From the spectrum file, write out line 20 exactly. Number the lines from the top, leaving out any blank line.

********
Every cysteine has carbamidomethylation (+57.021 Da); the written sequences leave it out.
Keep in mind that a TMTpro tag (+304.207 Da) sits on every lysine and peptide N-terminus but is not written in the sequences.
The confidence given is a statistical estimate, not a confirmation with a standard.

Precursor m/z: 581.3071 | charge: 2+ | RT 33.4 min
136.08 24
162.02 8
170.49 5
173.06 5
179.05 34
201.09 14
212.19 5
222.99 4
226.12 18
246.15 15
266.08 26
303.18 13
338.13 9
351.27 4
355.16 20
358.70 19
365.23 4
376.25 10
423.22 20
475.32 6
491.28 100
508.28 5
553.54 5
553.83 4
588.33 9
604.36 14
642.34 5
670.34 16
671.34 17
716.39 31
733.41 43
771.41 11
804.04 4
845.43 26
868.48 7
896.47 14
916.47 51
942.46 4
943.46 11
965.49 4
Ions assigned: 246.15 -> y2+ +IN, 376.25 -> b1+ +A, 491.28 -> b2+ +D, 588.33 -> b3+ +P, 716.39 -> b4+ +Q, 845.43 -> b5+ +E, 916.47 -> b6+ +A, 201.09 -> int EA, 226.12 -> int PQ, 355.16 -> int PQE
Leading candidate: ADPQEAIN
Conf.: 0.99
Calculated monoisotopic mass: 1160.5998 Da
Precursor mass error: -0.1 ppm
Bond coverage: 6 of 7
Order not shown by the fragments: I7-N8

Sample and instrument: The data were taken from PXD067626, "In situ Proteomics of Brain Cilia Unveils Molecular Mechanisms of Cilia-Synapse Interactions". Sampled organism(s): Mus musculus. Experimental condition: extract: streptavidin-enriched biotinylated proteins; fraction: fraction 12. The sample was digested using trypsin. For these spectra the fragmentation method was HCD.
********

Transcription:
358.70 19